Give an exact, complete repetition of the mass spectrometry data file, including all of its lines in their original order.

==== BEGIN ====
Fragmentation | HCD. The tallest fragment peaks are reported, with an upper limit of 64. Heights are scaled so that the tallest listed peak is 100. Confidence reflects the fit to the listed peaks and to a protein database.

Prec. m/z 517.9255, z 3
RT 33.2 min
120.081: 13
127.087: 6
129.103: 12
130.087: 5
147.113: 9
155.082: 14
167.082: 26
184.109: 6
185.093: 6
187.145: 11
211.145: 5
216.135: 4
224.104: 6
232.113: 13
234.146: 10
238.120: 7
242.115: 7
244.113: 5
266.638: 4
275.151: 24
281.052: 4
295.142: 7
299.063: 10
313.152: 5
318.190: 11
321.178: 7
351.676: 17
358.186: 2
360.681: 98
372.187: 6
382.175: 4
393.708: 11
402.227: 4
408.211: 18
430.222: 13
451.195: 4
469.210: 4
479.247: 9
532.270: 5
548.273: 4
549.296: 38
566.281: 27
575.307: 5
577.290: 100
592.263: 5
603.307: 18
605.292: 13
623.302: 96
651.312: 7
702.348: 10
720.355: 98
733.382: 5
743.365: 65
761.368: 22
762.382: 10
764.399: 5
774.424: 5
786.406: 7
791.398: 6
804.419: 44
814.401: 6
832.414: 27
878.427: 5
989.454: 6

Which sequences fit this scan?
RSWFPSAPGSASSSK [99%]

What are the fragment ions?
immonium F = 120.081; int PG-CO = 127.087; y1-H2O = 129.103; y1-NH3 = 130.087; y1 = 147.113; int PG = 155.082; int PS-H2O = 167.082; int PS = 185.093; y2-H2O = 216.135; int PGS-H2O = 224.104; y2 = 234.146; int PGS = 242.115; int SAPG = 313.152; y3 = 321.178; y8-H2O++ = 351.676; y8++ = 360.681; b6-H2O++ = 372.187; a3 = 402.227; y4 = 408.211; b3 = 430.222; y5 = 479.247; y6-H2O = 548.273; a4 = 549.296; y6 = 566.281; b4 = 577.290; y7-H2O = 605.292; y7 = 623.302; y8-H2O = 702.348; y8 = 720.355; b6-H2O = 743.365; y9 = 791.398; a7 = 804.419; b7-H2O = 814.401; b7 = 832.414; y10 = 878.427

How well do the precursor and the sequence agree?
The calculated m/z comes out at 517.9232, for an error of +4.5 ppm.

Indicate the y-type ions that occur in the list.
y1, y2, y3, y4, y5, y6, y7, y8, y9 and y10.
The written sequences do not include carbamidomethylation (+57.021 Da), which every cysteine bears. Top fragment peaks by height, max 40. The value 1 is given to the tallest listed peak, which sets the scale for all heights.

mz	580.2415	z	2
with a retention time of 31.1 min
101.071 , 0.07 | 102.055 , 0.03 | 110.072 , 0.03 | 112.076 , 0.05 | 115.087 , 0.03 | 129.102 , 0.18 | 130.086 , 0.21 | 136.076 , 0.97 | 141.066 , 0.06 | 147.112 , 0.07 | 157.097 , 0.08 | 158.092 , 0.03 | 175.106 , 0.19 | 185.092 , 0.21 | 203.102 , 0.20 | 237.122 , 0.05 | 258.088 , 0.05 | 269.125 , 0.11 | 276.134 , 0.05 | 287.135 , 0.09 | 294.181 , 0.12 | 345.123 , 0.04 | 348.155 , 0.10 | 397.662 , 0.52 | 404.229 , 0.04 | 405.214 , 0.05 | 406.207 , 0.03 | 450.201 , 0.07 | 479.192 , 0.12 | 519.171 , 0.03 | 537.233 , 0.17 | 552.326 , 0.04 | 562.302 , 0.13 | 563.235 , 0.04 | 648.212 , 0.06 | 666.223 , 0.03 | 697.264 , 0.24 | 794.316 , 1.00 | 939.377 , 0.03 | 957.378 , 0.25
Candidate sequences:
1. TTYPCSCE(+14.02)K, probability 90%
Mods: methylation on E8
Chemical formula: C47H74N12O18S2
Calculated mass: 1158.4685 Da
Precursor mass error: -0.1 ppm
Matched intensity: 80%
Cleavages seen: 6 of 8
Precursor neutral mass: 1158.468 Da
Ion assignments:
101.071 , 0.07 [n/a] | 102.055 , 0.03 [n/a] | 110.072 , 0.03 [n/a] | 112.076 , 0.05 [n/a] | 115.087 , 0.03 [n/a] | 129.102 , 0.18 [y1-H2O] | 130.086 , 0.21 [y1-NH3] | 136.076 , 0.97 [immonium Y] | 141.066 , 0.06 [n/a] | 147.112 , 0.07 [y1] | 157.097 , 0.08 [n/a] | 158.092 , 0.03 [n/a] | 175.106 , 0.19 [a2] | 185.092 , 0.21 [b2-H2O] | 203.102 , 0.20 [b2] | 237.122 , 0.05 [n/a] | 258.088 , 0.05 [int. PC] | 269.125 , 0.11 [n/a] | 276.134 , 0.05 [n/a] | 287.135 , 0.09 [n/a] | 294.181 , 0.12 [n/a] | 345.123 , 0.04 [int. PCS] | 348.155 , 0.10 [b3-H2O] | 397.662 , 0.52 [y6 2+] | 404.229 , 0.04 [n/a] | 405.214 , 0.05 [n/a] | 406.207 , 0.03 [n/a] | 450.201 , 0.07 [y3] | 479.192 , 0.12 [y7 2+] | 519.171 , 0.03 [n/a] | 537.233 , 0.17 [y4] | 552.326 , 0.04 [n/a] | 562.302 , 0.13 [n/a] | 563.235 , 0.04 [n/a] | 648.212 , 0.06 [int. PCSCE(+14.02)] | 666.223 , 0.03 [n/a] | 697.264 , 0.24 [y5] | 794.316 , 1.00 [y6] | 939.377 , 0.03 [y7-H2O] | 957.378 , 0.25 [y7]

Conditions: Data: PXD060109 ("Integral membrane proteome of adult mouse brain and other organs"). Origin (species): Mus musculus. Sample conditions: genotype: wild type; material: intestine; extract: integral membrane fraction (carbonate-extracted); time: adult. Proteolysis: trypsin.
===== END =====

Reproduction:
Fragmentation | HCD. The tallest fragment peaks are reported, with an upper limit of 64. Heights are scaled so that the tallest listed peak is 100. Confidence reflects the fit to the listed peaks and to a protein database.

Prec. m/z 517.9255, z 3
RT 33.2 min
120.081: 13
127.087: 6
129.103: 12
130.087: 5
147.113: 9
155.082: 14
167.082: 26
184.109: 6
185.093: 6
187.145: 11
211.145: 5
216.135: 4
224.104: 6
232.113: 13
234.146: 10
238.120: 7
242.115: 7
244.113: 5
266.638: 4
275.151: 24
281.052: 4
295.142: 7
299.063: 10
313.152: 5
318.190: 11
321.178: 7
351.676: 17
358.186: 2
360.681: 98
372.187: 6
382.175: 4
393.708: 11
402.227: 4
408.211: 18
430.222: 13
451.195: 4
469.210: 4
479.247: 9
532.270: 5
548.273: 4
549.296: 38
566.281: 27
575.307: 5
577.290: 100
592.263: 5
603.307: 18
605.292: 13
623.302: 96
651.312: 7
702.348: 10
720.355: 98
733.382: 5
743.365: 65
761.368: 22
762.382: 10
764.399: 5
774.424: 5
786.406: 7
791.398: 6
804.419: 44
814.401: 6
832.414: 27
878.427: 5
989.454: 6

Which sequences fit this scan?
RSWFPSAPGSASSSK [99%]

What are the fragment ions?
immonium F = 120.081; int PG-CO = 127.087; y1-H2O = 129.103; y1-NH3 = 130.087; y1 = 147.113; int PG = 155.082; int PS-H2O = 167.082; int PS = 185.093; y2-H2O = 216.135; int PGS-H2O = 224.104; y2 = 234.146; int PGS = 242.115; int SAPG = 313.152; y3 = 321.178; y8-H2O++ = 351.676; y8++ = 360.681; b6-H2O++ = 372.187; a3 = 402.227; y4 = 408.211; b3 = 430.222; y5 = 479.247; y6-H2O = 548.273; a4 = 549.296; y6 = 566.281; b4 = 577.290; y7-H2O = 605.292; y7 = 623.302; y8-H2O = 702.348; y8 = 720.355; b6-H2O = 743.365; y9 = 791.398; a7 = 804.419; b7-H2O = 814.401; b7 = 832.414; y10 = 878.427

How well do the precursor and the sequence agree?
The calculated m/z comes out at 517.9232, for an error of +4.5 ppm.

Indicate the y-type ions that occur in the list.
y1, y2, y3, y4, y5, y6, y7, y8, y9 and y10.
The written sequences do not include carbamidomethylation (+57.021 Da), which every cysteine bears. Top fragment peaks by height, max 40. The value 1 is given to the tallest listed peak, which sets the scale for all heights.

mz	580.2415	z	2
with a retention time of 31.1 min
101.071 , 0.07 | 102.055 , 0.03 | 110.072 , 0.03 | 112.076 , 0.05 | 115.087 , 0.03 | 129.102 , 0.18 | 130.086 , 0.21 | 136.076 , 0.97 | 141.066 , 0.06 | 147.112 , 0.07 | 157.097 , 0.08 | 158.092 , 0.03 | 175.106 , 0.19 | 185.092 , 0.21 | 203.102 , 0.20 | 237.122 , 0.05 | 258.088 , 0.05 | 269.125 , 0.11 | 276.134 , 0.05 | 287.135 , 0.09 | 294.181 , 0.12 | 345.123 , 0.04 | 348.155 , 0.10 | 397.662 , 0.52 | 404.229 , 0.04 | 405.214 , 0.05 | 406.207 , 0.03 | 450.201 , 0.07 | 479.192 , 0.12 | 519.171 , 0.03 | 537.233 , 0.17 | 552.326 , 0.04 | 562.302 , 0.13 | 563.235 , 0.04 | 648.212 , 0.06 | 666.223 , 0.03 | 697.264 , 0.24 | 794.316 , 1.00 | 939.377 , 0.03 | 957.378 , 0.25
Candidate sequences:
1. TTYPCSCE(+14.02)K, probability 90%
Mods: methylation on E8
Chemical formula: C47H74N12O18S2
Calculated mass: 1158.4685 Da
Precursor mass error: -0.1 ppm
Matched intensity: 80%
Cleavages seen: 6 of 8
Precursor neutral mass: 1158.468 Da
Ion assignments:
101.071 , 0.07 [n/a] | 102.055 , 0.03 [n/a] | 110.072 , 0.03 [n/a] | 112.076 , 0.05 [n/a] | 115.087 , 0.03 [n/a] | 129.102 , 0.18 [y1-H2O] | 130.086 , 0.21 [y1-NH3] | 136.076 , 0.97 [immonium Y] | 141.066 , 0.06 [n/a] | 147.112 , 0.07 [y1] | 157.097 , 0.08 [n/a] | 158.092 , 0.03 [n/a] | 175.106 , 0.19 [a2] | 185.092 , 0.21 [b2-H2O] | 203.102 , 0.20 [b2] | 237.122 , 0.05 [n/a] | 258.088 , 0.05 [int. PC] | 269.125 , 0.11 [n/a] | 276.134 , 0.05 [n/a] | 287.135 , 0.09 [n/a] | 294.181 , 0.12 [n/a] | 345.123 , 0.04 [int. PCS] | 348.155 , 0.10 [b3-H2O] | 397.662 , 0.52 [y6 2+] | 404.229 , 0.04 [n/a] | 405.214 , 0.05 [n/a] | 406.207 , 0.03 [n/a] | 450.201 , 0.07 [y3] | 479.192 , 0.12 [y7 2+] | 519.171 , 0.03 [n/a] | 537.233 , 0.17 [y4] | 552.326 , 0.04 [n/a] | 562.302 , 0.13 [n/a] | 563.235 , 0.04 [n/a] | 648.212 , 0.06 [int. PCSCE(+14.02)] | 666.223 , 0.03 [n/a] | 697.264 , 0.24 [y5] | 794.316 , 1.00 [y6] | 939.377 , 0.03 [y7-H2O] | 957.378 , 0.25 [y7]

Conditions: Data: PXD060109 ("Integral membrane proteome of adult mouse brain and other organs"). Origin (species): Mus musculus. Sample conditions: genotype: wild type; material: intestine; extract: integral membrane fraction (carbonate-extracted); time: adult. Proteolysis: trypsin.